Still, there are some situations when redesign is necessary:
Your company makes a major change in product or brand
You hit the 'local maxima' for your site the point at which you’ve exhausted all iterative opportunities
You don’t have enough traffic to get the data necessary to run A/B tests
Research is essential to both approaches. It’s also the best way to protect your site during a radical redesign. Quantitative and qualitative data can help justify the design and copy choices that are most likely to make users happy (and make your company more money).
The purpose of user research does more than just organize your tests or guide a site redesign. Can help you understand how to segment your email subscribers, which blog topics you should write about, which product features to highlight, or the copy that’s most likely to earn clicks on Google Ads.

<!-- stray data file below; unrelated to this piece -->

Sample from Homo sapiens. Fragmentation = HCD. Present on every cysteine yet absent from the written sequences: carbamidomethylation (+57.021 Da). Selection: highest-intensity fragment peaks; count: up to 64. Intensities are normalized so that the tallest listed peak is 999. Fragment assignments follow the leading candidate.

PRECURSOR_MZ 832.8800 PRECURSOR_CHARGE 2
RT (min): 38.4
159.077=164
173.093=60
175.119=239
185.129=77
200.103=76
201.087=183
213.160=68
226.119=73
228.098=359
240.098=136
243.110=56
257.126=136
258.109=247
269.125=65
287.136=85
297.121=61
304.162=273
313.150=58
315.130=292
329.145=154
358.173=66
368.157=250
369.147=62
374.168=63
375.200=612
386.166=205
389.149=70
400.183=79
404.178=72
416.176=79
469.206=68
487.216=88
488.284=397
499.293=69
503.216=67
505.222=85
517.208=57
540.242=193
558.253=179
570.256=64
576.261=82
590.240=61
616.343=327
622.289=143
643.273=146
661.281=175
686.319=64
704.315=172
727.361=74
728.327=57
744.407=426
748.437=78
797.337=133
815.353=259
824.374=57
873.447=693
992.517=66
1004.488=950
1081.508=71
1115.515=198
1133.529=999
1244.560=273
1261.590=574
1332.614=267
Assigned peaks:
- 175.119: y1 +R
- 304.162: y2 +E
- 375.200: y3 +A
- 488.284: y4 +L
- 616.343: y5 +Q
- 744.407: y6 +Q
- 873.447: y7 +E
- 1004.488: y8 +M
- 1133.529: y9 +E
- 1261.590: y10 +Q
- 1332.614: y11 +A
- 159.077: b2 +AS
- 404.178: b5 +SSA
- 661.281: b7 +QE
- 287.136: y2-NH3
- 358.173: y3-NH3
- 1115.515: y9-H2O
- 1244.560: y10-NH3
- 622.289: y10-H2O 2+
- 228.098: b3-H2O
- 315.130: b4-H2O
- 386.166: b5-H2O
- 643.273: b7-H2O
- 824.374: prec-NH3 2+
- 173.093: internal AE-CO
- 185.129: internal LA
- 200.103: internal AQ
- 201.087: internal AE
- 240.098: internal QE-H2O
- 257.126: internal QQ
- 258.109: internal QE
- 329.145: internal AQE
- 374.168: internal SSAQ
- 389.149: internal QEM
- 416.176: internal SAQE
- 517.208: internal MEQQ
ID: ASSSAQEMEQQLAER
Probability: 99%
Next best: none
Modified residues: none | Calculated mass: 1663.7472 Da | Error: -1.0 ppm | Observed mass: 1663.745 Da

SEO specialists are most familiar with the technical analysis of a site. The goal of technical analysis is to identify issues hard to find that negatively impact the user experience.
For example, during a technical analysis, you may find some pages are running slow because the image sizes are too large.
Or you may see that users of Android devices have a much higher bounce rate than users of Apple products.
2. Digital analytics
The second component of quantitative research, digital analytics, also takes place (mainly) in Google Analytics. There are two goals:
Identify the most important parts of the site
Ignore the metrics that don’t matter. Before you dive into the data, make sure your tracking is set up properly. Is the tracking code on every page? Are there multiple tracking codes? Is Goal Tracking recording conversions correctly? Analyzing bad data is a waste of time.
3: Mouse tracking
Mouse tracking traces user movements on a website. Often, movements and interactions are layered on top of one another to create a map parts represent places with lots of activity; blue sections show areas that get ignored.
Types of qualitative research methods
Qualitative research methods focus on qualitative data collection methods for the purpose of research and observation of the target group and drawing conclusions from the collected data.